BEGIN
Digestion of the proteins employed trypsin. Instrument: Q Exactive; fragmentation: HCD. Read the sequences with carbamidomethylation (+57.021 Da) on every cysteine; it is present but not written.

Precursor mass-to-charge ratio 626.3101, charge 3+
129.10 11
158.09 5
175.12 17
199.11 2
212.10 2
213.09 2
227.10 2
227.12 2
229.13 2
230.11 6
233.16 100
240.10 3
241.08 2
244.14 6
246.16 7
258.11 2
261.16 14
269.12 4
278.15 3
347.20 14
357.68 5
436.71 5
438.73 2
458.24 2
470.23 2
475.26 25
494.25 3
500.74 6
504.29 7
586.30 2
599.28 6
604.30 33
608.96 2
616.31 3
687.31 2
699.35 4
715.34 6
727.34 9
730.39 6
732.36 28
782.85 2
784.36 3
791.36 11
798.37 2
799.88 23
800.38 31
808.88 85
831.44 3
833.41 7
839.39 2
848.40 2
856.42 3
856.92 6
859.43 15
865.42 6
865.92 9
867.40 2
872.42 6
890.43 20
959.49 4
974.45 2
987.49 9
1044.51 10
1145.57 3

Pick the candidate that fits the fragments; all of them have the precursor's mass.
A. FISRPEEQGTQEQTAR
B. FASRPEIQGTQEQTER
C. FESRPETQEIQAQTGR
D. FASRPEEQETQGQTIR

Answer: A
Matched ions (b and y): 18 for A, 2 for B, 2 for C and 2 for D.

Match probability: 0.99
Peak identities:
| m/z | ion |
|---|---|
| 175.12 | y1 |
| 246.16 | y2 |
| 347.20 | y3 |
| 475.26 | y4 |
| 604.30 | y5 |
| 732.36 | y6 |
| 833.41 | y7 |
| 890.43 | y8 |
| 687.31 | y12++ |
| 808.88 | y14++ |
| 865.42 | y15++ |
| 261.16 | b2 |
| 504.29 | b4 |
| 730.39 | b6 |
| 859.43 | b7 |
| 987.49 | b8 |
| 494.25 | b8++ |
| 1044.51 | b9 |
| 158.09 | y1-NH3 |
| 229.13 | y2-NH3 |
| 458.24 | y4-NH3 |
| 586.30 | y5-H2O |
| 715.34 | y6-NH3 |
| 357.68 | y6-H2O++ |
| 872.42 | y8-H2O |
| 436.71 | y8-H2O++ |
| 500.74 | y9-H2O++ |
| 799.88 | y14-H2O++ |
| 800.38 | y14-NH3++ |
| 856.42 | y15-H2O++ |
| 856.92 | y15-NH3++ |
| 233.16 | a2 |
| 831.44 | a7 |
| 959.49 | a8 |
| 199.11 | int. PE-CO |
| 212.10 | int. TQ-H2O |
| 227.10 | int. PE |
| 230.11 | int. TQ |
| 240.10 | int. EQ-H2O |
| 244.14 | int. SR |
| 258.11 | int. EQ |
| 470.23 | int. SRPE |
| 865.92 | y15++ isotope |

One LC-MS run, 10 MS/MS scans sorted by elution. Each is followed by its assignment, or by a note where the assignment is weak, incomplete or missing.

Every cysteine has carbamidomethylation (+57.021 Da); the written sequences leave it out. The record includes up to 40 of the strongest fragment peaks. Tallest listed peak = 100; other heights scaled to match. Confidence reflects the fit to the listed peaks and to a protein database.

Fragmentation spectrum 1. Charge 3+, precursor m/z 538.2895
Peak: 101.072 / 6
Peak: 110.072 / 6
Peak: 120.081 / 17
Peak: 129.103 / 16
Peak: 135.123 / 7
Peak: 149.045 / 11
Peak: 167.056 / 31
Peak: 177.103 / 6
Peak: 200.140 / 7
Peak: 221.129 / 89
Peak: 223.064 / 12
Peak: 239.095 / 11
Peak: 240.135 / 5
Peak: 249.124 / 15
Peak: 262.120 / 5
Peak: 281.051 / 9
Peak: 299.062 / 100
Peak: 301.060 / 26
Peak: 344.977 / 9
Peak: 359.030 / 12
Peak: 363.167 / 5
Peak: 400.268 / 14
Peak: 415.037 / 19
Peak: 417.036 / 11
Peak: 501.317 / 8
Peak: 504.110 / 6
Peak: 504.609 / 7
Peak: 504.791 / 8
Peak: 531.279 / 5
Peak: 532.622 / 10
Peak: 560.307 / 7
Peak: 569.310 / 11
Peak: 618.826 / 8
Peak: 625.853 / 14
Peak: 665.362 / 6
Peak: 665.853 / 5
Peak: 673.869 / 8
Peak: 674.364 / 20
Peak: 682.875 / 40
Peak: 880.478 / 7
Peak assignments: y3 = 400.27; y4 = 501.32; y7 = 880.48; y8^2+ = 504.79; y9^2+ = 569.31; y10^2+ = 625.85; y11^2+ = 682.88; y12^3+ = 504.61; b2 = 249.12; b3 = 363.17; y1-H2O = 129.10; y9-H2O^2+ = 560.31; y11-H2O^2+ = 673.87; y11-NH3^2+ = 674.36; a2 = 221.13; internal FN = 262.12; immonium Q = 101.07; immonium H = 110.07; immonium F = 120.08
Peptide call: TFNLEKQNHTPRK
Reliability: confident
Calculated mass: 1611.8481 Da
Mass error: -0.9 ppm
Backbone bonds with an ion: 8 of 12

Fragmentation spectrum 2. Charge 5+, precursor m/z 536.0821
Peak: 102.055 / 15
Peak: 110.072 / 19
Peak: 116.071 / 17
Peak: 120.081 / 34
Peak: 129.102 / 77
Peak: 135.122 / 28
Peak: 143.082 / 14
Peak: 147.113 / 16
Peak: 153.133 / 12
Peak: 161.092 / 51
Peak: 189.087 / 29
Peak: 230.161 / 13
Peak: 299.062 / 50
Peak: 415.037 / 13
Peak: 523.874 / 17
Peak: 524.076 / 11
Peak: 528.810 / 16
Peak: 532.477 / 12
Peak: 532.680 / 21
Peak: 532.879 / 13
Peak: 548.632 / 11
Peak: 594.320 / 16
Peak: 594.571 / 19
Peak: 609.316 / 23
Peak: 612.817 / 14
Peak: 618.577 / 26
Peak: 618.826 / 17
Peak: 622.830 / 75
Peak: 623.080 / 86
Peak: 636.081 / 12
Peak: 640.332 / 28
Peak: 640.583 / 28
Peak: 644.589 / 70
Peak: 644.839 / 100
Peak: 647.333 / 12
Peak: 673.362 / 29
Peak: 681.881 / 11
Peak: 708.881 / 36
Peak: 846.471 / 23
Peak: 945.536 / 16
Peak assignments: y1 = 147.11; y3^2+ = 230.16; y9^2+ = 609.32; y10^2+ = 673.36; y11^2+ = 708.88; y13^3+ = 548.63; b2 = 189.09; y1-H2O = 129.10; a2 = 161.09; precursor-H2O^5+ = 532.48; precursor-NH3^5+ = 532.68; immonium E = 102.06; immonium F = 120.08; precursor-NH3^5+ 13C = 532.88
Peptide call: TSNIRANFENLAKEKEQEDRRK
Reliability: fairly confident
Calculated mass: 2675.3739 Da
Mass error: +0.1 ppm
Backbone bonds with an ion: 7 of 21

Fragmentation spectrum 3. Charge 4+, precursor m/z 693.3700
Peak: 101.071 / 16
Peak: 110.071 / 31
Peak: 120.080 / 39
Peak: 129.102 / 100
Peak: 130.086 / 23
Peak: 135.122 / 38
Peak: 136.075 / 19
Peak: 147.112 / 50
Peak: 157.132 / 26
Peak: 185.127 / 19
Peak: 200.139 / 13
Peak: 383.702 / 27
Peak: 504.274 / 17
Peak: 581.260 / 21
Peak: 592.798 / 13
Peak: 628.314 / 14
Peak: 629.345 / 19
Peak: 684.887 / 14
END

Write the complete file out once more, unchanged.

Digestion of the proteins employed trypsin. Instrument: Q Exactive; fragmentation: HCD. Read the sequences with carbamidomethylation (+57.021 Da) on every cysteine; it is present but not written.

Precursor mass-to-charge ratio 626.3101, charge 3+
129.10 11
158.09 5
175.12 17
199.11 2
212.10 2
213.09 2
227.10 2
227.12 2
229.13 2
230.11 6
233.16 100
240.10 3
241.08 2
244.14 6
246.16 7
258.11 2
261.16 14
269.12 4
278.15 3
347.20 14
357.68 5
436.71 5
438.73 2
458.24 2
470.23 2
475.26 25
494.25 3
500.74 6
504.29 7
586.30 2
599.28 6
604.30 33
608.96 2
616.31 3
687.31 2
699.35 4
715.34 6
727.34 9
730.39 6
732.36 28
782.85 2
784.36 3
791.36 11
798.37 2
799.88 23
800.38 31
808.88 85
831.44 3
833.41 7
839.39 2
848.40 2
856.42 3
856.92 6
859.43 15
865.42 6
865.92 9
867.40 2
872.42 6
890.43 20
959.49 4
974.45 2
987.49 9
1044.51 10
1145.57 3

Pick the candidate that fits the fragments; all of them have the precursor's mass.
A. FISRPEEQGTQEQTAR
B. FASRPEIQGTQEQTER
C. FESRPETQEIQAQTGR
D. FASRPEEQETQGQTIR

Answer: A
Matched ions (b and y): 18 for A, 2 for B, 2 for C and 2 for D.

Match probability: 0.99
Peak identities:
| m/z | ion |
|---|---|
| 175.12 | y1 |
| 246.16 | y2 |
| 347.20 | y3 |
| 475.26 | y4 |
| 604.30 | y5 |
| 732.36 | y6 |
| 833.41 | y7 |
| 890.43 | y8 |
| 687.31 | y12++ |
| 808.88 | y14++ |
| 865.42 | y15++ |
| 261.16 | b2 |
| 504.29 | b4 |
| 730.39 | b6 |
| 859.43 | b7 |
| 987.49 | b8 |
| 494.25 | b8++ |
| 1044.51 | b9 |
| 158.09 | y1-NH3 |
| 229.13 | y2-NH3 |
| 458.24 | y4-NH3 |
| 586.30 | y5-H2O |
| 715.34 | y6-NH3 |
| 357.68 | y6-H2O++ |
| 872.42 | y8-H2O |
| 436.71 | y8-H2O++ |
| 500.74 | y9-H2O++ |
| 799.88 | y14-H2O++ |
| 800.38 | y14-NH3++ |
| 856.42 | y15-H2O++ |
| 856.92 | y15-NH3++ |
| 233.16 | a2 |
| 831.44 | a7 |
| 959.49 | a8 |
| 199.11 | int. PE-CO |
| 212.10 | int. TQ-H2O |
| 227.10 | int. PE |
| 230.11 | int. TQ |
| 240.10 | int. EQ-H2O |
| 244.14 | int. SR |
| 258.11 | int. EQ |
| 470.23 | int. SRPE |
| 865.92 | y15++ isotope |

One LC-MS run, 10 MS/MS scans sorted by elution. Each is followed by its assignment, or by a note where the assignment is weak, incomplete or missing.

Every cysteine has carbamidomethylation (+57.021 Da); the written sequences leave it out. The record includes up to 40 of the strongest fragment peaks. Tallest listed peak = 100; other heights scaled to match. Confidence reflects the fit to the listed peaks and to a protein database.

Fragmentation spectrum 1. Charge 3+, precursor m/z 538.2895
Peak: 101.072 / 6
Peak: 110.072 / 6
Peak: 120.081 / 17
Peak: 129.103 / 16
Peak: 135.123 / 7
Peak: 149.045 / 11
Peak: 167.056 / 31
Peak: 177.103 / 6
Peak: 200.140 / 7
Peak: 221.129 / 89
Peak: 223.064 / 12
Peak: 239.095 / 11
Peak: 240.135 / 5
Peak: 249.124 / 15
Peak: 262.120 / 5
Peak: 281.051 / 9
Peak: 299.062 / 100
Peak: 301.060 / 26
Peak: 344.977 / 9
Peak: 359.030 / 12
Peak: 363.167 / 5
Peak: 400.268 / 14
Peak: 415.037 / 19
Peak: 417.036 / 11
Peak: 501.317 / 8
Peak: 504.110 / 6
Peak: 504.609 / 7
Peak: 504.791 / 8
Peak: 531.279 / 5
Peak: 532.622 / 10
Peak: 560.307 / 7
Peak: 569.310 / 11
Peak: 618.826 / 8
Peak: 625.853 / 14
Peak: 665.362 / 6
Peak: 665.853 / 5
Peak: 673.869 / 8
Peak: 674.364 / 20
Peak: 682.875 / 40
Peak: 880.478 / 7
Peak assignments: y3 = 400.27; y4 = 501.32; y7 = 880.48; y8^2+ = 504.79; y9^2+ = 569.31; y10^2+ = 625.85; y11^2+ = 682.88; y12^3+ = 504.61; b2 = 249.12; b3 = 363.17; y1-H2O = 129.10; y9-H2O^2+ = 560.31; y11-H2O^2+ = 673.87; y11-NH3^2+ = 674.36; a2 = 221.13; internal FN = 262.12; immonium Q = 101.07; immonium H = 110.07; immonium F = 120.08
Peptide call: TFNLEKQNHTPRK
Reliability: confident
Calculated mass: 1611.8481 Da
Mass error: -0.9 ppm
Backbone bonds with an ion: 8 of 12

Fragmentation spectrum 2. Charge 5+, precursor m/z 536.0821
Peak: 102.055 / 15
Peak: 110.072 / 19
Peak: 116.071 / 17
Peak: 120.081 / 34
Peak: 129.102 / 77
Peak: 135.122 / 28
Peak: 143.082 / 14
Peak: 147.113 / 16
Peak: 153.133 / 12
Peak: 161.092 / 51
Peak: 189.087 / 29
Peak: 230.161 / 13
Peak: 299.062 / 50
Peak: 415.037 / 13
Peak: 523.874 / 17
Peak: 524.076 / 11
Peak: 528.810 / 16
Peak: 532.477 / 12
Peak: 532.680 / 21
Peak: 532.879 / 13
Peak: 548.632 / 11
Peak: 594.320 / 16
Peak: 594.571 / 19
Peak: 609.316 / 23
Peak: 612.817 / 14
Peak: 618.577 / 26
Peak: 618.826 / 17
Peak: 622.830 / 75
Peak: 623.080 / 86
Peak: 636.081 / 12
Peak: 640.332 / 28
Peak: 640.583 / 28
Peak: 644.589 / 70
Peak: 644.839 / 100
Peak: 647.333 / 12
Peak: 673.362 / 29
Peak: 681.881 / 11
Peak: 708.881 / 36
Peak: 846.471 / 23
Peak: 945.536 / 16
Peak assignments: y1 = 147.11; y3^2+ = 230.16; y9^2+ = 609.32; y10^2+ = 673.36; y11^2+ = 708.88; y13^3+ = 548.63; b2 = 189.09; y1-H2O = 129.10; a2 = 161.09; precursor-H2O^5+ = 532.48; precursor-NH3^5+ = 532.68; immonium E = 102.06; immonium F = 120.08; precursor-NH3^5+ 13C = 532.88
Peptide call: TSNIRANFENLAKEKEQEDRRK
Reliability: fairly confident
Calculated mass: 2675.3739 Da
Mass error: +0.1 ppm
Backbone bonds with an ion: 7 of 21

Fragmentation spectrum 3. Charge 4+, precursor m/z 693.3700
Peak: 101.071 / 16
Peak: 110.071 / 31
Peak: 120.080 / 39
Peak: 129.102 / 100
Peak: 130.086 / 23
Peak: 135.122 / 38
Peak: 136.075 / 19
Peak: 147.112 / 50
Peak: 157.132 / 26
Peak: 185.127 / 19
Peak: 200.139 / 13
Peak: 383.702 / 27
Peak: 504.274 / 17
Peak: 581.260 / 21
Peak: 592.798 / 13
Peak: 628.314 / 14
Peak: 629.345 / 19
Peak: 684.887 / 14